Instead of a call to the King and His kingdom, people are hearing a gospel that emphasizes self: come to Jesus and get this or that need met, be personally fulfilled, reach your potential.
The capacity of the artist to be an almost entirely self-absorbed person is startling. We can mask it in a hundred ways, even with veils of altruism and empathy, but the litany of “me” keeps a relentless refrain.
Some people just want to pay their bills, raise their children, and then retire. They know they can work hard, mind their own business, still accomplish these goals, and maybe even own a boat when they retire.
I cannot think of a more selfish way to live than to spend one’s life only to pay one’s bills. You see, there is a whole world out there needing our help.
The unwillingness to do one’s best is un-Christian and nothing less than selfishness. Those who love others and want to please God know that money is important and do everything they can to succeed. They are truly the unselfish ones.
When we shift from personal purity to personal happiness, we lose biblical hope because we are not focusing on God’s agenda, we are focusing on our own. God’s agenda is guaranteed on our agenda is not.
If you seek Him because you love Him, and not for your own agenda’s sake to be successful or noticed, you will not go wrong.
Spiritual lust makes me demand an answer from God, instead of seeking God Who gives the answer.
Religion [Christian Faith] should never become the subject of selfishness, yet I fear some treat it as if its chief end were personal spiritual gratification. When a man’s religion totally lies in saving only himself and in enjoying holy things for himself, there is a disease within him. When his judgment of a sermon is based on the one question, “Did it feed me?” it is a swinish judgment. There is such a thing as getting a swinish religion in which you are yourself first, yourself second, yourself third, yourself to the utmost end. Did Jesus think or speak in that fashion? Contemplation of Christ Himself may be carried out so as to lead you away from Him. The recluse meditates on Jesus, but he is as unlike the busy, self-denying Jesus as any can be. Meditation, unattended by active service in the spreading of the Gospel among men, well deserves the rebuke of the angel, “Men of Galilee, why do you stand gazing up into heaven?”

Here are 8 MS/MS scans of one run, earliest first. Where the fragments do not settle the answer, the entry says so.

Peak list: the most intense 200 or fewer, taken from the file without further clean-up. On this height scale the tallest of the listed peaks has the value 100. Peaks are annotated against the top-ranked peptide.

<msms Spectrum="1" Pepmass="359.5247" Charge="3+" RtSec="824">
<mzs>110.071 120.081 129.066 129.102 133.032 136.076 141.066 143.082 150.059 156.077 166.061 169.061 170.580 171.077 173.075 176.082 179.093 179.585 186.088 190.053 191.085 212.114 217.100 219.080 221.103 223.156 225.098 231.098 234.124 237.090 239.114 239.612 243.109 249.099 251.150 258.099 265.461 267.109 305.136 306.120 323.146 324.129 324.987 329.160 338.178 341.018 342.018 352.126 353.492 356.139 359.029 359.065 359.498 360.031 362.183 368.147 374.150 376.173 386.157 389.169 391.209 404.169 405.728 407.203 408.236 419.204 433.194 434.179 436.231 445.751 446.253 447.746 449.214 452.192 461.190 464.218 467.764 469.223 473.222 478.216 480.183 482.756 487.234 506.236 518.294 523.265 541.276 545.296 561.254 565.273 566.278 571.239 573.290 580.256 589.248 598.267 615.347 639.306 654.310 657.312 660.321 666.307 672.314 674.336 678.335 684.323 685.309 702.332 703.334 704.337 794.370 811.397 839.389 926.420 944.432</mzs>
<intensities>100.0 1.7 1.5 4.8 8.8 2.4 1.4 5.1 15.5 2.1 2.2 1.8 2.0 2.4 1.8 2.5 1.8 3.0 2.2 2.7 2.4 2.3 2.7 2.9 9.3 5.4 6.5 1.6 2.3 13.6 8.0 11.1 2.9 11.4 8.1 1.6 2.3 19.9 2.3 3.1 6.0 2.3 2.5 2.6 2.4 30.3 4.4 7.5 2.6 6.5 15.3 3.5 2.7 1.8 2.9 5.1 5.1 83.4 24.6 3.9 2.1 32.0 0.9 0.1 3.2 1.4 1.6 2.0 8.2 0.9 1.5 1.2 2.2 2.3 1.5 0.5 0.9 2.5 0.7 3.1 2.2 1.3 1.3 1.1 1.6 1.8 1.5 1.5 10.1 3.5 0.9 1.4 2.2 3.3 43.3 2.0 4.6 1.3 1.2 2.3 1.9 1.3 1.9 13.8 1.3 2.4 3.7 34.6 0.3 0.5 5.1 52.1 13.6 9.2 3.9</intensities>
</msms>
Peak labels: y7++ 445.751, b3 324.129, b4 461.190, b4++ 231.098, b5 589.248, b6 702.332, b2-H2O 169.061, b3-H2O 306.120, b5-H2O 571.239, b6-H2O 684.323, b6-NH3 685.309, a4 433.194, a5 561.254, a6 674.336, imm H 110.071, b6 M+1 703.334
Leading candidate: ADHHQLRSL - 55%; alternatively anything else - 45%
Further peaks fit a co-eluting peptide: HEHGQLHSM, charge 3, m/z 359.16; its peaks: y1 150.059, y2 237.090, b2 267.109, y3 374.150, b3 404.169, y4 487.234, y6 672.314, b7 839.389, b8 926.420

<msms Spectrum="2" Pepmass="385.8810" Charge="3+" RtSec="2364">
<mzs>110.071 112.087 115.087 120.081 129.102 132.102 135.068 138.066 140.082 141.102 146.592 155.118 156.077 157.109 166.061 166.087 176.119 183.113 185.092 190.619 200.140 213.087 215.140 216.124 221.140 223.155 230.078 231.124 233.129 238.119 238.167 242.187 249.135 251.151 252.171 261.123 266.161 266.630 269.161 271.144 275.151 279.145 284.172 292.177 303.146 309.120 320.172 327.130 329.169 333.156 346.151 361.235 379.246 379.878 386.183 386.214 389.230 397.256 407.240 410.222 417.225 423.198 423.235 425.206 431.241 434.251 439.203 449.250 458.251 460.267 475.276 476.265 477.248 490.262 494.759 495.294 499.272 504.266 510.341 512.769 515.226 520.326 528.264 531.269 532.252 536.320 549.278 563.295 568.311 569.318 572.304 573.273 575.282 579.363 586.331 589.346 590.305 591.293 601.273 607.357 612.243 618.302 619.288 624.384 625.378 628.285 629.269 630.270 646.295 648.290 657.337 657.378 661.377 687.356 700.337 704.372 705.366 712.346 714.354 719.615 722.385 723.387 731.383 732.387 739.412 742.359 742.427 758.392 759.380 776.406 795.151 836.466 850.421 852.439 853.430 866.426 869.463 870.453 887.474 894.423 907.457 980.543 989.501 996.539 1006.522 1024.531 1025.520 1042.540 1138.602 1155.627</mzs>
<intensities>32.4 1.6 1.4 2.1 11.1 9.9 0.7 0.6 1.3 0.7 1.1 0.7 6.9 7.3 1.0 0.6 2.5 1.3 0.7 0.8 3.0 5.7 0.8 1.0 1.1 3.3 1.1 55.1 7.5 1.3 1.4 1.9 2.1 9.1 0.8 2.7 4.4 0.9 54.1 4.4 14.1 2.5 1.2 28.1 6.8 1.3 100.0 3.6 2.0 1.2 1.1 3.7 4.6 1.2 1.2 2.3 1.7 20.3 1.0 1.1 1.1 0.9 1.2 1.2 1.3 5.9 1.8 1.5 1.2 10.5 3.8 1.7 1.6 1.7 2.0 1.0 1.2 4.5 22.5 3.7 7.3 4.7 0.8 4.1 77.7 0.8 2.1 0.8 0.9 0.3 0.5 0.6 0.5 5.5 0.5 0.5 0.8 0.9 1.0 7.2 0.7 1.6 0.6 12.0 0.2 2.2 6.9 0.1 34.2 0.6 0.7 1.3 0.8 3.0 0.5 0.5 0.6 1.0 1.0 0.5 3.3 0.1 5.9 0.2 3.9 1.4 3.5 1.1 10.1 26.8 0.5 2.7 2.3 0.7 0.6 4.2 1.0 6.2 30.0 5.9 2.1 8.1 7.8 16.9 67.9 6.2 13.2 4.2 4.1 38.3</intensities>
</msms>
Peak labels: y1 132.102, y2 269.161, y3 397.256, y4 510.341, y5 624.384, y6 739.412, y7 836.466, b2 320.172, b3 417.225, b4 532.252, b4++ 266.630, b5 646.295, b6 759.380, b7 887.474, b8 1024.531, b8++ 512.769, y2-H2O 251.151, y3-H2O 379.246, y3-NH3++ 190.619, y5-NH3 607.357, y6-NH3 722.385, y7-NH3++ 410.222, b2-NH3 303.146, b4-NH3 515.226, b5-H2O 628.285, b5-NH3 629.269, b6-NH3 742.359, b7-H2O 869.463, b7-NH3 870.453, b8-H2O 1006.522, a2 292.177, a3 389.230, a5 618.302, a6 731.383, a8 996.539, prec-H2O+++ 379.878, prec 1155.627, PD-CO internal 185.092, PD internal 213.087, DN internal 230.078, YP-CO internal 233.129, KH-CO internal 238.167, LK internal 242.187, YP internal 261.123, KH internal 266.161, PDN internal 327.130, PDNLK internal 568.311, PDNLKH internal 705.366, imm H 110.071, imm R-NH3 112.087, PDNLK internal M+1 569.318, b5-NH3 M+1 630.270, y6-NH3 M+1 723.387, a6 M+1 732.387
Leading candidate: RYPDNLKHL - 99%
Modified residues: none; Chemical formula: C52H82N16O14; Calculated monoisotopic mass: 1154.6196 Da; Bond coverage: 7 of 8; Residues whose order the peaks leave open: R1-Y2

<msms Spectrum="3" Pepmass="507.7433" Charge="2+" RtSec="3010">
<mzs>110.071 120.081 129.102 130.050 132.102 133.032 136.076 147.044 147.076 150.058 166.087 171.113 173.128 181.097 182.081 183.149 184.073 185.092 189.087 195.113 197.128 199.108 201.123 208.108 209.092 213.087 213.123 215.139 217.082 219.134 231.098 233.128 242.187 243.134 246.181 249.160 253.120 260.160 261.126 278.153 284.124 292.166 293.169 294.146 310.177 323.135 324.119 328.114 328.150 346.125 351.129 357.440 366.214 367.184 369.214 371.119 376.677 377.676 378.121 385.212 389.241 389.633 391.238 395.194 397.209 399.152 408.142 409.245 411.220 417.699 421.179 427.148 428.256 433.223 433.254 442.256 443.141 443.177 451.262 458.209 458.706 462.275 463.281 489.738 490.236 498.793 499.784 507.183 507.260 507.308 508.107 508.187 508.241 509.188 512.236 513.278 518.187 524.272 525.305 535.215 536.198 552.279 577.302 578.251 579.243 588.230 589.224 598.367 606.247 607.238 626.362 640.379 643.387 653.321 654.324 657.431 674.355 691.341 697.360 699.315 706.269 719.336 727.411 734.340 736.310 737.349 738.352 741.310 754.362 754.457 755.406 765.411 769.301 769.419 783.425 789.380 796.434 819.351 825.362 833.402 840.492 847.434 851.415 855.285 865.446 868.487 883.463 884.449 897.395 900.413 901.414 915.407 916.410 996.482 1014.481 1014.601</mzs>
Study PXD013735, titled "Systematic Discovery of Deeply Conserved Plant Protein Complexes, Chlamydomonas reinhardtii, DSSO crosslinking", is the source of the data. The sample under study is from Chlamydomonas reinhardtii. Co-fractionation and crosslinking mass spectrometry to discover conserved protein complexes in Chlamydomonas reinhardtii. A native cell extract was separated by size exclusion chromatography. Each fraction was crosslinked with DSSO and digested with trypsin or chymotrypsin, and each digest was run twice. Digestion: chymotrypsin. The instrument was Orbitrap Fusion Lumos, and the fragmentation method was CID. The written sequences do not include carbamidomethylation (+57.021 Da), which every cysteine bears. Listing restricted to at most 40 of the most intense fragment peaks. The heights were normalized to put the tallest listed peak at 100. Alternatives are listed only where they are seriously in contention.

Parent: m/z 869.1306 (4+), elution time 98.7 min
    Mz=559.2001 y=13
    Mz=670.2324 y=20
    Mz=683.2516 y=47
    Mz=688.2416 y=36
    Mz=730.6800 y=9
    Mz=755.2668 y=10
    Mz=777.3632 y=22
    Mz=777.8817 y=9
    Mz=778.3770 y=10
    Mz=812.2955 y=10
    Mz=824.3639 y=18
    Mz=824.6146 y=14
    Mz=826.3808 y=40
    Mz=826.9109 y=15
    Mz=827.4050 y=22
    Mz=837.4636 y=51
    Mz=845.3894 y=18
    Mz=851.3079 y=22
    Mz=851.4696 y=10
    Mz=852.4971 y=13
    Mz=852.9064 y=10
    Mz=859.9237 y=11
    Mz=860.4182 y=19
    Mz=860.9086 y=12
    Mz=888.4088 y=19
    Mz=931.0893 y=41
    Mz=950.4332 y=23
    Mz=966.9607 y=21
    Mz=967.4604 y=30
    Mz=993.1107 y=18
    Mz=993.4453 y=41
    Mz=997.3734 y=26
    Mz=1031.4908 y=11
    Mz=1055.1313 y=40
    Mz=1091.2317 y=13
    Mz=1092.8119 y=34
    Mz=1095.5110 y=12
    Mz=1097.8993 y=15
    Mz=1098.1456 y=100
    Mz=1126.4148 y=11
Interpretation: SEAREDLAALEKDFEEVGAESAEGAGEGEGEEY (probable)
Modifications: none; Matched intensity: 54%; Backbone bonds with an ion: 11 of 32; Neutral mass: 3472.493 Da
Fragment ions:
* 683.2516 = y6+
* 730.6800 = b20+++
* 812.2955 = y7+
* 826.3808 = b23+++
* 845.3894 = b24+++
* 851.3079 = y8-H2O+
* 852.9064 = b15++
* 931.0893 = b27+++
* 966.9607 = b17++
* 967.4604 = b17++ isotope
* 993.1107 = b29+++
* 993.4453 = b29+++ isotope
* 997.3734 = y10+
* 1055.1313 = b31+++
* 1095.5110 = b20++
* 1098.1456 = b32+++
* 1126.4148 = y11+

We sometimes come to God, not because we love Him best, but because we love our possessions best; we ask Christ to save Western civilization, without asking ourselves whether it is entirely a civilization that Christ could want to save. We pray, too often, not to do God’s will, but to enlist God’s assistance in maintaining our continually increasing consumption. And yet, though Christ promised that God would feed us, he never promised that God would stuff us to bursting.
To love at all is to be vulnerable. Love anything, and your heart will certainly be wrung and possibly broken. If you want to make sure of keeping it intact, you must give your heart to no one, not even to an animal. Wrap it carefully round with hobbies and little luxuries, avoiding all entanglements; lock it up safe in the coffin of your selfishness. But in that casket; safe, dark, motionless, airless- it will change. It will not be broken; it will become unbreakable, impenetrable, irredeemable.
In the final analysis our great problem with holiness is not that our concepts of holiness are feeble, but that our hearts are rebellious. We are selfish, that’s our problem. And the fact that we often won’t admit our selfishness shows how deep the pride goes.